Campus News

Don’t over schedule child’s activities

Hustling your child from ballet recitals to T-ball games and from scouting events to theater rehearsal may not be the best way to raise a well-rounded child, said Diane Bales, a child development specialist at UGA.

“The concern developmentally with over scheduling is young children through elementary school still learn a lot through play,” she said. “That unstructured time, the opportunity to make their own decisions and set their own rules, is very important. Kids who have a lot of [organized] activities have less of that free time.”

Children learn best through active exploration, Bales said, “what we call play.” Children who don’t get enough time to play often have trouble making decisions when they get older.

In a 2007 report in Pediatrics entitled “The Importance of Play in Promoting Healthy Child Development and Maintaining Strong Parent-Child Bonds,” researchers said that play contributes to the cognitive, physical, social and emotional well being of children and youth.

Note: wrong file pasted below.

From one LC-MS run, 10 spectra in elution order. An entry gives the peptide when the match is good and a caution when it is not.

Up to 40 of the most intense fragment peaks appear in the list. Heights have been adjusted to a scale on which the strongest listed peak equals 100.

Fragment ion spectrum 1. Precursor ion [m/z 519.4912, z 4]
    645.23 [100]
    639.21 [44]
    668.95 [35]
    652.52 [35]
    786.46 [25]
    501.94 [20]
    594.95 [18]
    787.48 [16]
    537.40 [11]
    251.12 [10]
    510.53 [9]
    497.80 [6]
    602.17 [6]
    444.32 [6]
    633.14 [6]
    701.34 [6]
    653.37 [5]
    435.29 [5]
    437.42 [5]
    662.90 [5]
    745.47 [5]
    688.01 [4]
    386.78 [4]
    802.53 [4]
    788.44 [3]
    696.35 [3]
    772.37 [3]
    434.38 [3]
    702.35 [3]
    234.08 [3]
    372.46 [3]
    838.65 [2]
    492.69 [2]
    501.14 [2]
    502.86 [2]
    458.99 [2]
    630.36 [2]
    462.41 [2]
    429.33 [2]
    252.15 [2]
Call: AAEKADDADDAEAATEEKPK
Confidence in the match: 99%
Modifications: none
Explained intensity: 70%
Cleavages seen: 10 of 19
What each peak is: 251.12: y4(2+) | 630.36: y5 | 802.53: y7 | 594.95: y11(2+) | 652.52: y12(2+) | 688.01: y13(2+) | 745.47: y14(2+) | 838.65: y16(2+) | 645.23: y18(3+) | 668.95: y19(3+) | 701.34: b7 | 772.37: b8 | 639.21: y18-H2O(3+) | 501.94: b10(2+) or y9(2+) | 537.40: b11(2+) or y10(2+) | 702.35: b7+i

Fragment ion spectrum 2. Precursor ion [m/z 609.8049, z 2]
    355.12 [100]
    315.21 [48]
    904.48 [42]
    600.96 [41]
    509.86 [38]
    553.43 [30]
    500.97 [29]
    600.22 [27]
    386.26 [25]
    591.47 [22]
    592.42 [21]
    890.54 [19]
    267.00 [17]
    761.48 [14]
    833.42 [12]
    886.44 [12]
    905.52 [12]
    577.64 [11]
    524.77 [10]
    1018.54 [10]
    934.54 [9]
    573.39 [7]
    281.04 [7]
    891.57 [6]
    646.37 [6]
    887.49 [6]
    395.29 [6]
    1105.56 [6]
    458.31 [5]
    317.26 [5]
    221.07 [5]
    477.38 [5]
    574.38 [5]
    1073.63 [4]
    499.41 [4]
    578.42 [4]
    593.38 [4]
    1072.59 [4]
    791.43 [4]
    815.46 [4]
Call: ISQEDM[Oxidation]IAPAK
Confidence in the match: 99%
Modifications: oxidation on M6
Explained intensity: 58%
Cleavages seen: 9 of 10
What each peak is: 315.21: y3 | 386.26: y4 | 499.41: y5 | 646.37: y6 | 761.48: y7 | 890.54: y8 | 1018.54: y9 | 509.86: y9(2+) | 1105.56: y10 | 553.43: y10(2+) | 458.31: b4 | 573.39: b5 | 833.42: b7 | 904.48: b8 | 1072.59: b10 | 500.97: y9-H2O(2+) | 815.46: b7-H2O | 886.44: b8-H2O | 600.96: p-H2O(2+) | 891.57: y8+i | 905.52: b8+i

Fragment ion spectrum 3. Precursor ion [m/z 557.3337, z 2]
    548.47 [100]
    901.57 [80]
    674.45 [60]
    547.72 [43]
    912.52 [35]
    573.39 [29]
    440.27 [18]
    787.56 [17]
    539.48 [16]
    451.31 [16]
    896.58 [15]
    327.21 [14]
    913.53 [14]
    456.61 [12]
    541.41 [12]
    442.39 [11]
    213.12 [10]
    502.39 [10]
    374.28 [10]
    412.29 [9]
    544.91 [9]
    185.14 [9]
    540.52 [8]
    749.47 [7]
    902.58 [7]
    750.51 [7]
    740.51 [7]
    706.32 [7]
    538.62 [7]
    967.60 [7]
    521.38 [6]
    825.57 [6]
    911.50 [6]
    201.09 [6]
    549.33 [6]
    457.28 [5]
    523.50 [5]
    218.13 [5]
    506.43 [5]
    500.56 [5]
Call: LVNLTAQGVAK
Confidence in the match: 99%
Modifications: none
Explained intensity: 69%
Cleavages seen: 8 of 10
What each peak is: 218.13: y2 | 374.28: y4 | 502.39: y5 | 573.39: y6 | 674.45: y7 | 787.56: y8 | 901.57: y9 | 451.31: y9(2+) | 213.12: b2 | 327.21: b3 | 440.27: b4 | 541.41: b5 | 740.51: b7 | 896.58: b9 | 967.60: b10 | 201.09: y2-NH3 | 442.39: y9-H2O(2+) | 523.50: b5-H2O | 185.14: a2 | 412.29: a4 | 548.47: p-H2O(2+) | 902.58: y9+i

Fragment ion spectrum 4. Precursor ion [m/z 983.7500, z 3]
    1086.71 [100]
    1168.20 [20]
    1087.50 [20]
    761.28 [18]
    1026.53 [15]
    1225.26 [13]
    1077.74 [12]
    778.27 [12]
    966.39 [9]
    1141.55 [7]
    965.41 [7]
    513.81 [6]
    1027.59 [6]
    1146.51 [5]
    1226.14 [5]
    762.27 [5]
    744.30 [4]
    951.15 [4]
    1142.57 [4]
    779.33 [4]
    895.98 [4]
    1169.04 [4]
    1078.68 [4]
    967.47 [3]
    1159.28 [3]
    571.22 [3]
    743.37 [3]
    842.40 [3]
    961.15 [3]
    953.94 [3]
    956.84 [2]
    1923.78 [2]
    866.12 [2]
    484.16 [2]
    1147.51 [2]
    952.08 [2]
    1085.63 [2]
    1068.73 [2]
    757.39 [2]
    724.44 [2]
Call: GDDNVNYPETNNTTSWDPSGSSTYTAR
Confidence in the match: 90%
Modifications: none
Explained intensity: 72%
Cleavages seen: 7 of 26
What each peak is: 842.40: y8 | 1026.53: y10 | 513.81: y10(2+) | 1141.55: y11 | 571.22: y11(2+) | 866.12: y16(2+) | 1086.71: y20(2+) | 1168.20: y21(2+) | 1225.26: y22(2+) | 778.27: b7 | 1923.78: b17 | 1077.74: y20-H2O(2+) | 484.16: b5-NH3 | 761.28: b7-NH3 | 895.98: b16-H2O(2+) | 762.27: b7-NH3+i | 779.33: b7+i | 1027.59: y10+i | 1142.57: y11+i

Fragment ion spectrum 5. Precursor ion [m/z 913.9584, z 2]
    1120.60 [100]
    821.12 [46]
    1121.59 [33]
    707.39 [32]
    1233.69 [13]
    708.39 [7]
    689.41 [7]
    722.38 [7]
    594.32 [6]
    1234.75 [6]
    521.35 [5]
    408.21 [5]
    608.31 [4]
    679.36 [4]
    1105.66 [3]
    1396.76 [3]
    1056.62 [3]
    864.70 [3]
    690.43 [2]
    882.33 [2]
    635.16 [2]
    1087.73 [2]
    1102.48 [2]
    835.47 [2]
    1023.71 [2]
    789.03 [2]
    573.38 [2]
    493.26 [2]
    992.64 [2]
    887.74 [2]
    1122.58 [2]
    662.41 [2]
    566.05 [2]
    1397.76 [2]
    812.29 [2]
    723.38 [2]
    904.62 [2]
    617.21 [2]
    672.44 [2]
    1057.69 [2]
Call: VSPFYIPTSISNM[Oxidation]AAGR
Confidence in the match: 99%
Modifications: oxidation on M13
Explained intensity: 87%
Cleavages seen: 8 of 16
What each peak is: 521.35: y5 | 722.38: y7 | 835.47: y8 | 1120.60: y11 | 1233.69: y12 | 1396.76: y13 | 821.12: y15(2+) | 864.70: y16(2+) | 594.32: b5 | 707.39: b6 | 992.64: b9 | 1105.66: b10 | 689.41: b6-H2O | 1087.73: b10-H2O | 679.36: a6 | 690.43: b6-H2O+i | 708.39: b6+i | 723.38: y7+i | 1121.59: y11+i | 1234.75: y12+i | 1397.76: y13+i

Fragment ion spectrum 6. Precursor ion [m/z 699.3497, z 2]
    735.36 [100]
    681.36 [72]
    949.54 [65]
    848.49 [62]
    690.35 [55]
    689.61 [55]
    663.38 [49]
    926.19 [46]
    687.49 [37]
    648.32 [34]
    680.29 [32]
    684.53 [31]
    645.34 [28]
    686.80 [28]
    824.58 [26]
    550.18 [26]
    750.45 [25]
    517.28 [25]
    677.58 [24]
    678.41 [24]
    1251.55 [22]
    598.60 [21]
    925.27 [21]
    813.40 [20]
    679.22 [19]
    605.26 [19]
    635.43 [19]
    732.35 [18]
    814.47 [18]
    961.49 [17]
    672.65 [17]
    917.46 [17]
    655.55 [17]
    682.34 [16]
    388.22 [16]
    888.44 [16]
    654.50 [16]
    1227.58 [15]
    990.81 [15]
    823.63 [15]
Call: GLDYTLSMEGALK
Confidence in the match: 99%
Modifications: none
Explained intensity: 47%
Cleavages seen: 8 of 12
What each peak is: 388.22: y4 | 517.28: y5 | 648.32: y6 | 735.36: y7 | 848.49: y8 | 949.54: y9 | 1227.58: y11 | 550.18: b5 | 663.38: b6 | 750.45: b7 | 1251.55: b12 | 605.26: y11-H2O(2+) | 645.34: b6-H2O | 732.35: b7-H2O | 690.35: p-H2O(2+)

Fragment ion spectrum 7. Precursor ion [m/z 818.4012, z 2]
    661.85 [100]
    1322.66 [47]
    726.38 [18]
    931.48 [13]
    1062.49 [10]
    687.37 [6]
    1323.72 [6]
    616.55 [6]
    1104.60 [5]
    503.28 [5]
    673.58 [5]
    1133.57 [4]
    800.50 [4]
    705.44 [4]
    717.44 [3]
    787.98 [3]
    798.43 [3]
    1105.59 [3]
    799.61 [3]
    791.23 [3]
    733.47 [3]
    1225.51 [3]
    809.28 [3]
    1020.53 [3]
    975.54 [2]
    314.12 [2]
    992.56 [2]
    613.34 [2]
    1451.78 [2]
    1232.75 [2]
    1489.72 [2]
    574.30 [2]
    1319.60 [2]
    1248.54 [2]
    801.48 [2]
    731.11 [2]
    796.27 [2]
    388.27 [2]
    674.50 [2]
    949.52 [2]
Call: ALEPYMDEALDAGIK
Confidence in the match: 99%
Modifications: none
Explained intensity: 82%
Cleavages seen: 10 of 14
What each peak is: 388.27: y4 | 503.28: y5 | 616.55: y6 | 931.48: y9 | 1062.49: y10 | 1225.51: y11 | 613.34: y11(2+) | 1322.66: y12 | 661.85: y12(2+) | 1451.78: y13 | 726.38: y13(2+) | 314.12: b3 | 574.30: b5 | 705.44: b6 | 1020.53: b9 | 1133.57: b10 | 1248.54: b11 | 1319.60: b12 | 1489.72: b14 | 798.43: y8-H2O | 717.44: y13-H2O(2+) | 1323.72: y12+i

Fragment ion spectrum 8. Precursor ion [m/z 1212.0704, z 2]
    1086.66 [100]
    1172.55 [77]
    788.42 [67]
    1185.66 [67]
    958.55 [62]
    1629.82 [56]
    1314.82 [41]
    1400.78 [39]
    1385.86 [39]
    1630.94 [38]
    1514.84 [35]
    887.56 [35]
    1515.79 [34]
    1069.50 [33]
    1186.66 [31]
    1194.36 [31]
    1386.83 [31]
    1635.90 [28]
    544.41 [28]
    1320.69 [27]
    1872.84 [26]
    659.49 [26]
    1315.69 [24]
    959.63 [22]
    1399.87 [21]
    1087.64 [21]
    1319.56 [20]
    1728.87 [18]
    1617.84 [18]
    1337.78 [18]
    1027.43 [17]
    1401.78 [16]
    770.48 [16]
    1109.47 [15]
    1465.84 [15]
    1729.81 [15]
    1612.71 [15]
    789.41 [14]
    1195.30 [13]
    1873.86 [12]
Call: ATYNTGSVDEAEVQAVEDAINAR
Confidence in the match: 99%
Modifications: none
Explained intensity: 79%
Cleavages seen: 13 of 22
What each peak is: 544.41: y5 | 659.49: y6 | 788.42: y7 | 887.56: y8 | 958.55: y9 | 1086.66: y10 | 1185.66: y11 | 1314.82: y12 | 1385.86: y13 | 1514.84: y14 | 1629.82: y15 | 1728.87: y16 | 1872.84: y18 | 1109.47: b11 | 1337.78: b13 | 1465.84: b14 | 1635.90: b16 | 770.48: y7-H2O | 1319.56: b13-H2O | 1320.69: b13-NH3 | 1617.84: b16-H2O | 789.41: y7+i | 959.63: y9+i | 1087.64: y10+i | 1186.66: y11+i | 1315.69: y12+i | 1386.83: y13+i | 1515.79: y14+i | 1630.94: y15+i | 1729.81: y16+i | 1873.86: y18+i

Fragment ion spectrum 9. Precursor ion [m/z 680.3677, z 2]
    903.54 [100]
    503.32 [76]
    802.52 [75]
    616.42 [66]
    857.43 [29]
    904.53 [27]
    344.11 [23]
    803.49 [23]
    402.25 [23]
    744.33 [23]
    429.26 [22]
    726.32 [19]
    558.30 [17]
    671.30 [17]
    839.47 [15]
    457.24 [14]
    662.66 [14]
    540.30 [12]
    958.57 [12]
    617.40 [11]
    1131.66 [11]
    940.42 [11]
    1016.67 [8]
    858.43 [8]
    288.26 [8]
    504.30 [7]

“We’re starting to see children who can’t play well,” Bales said. “They’re always wanting an adult to tell them what to do, when to do it and how to do it.”

Children who play less are less creative as they get older and have trouble developing more complex problem-solving skills, according to Bales.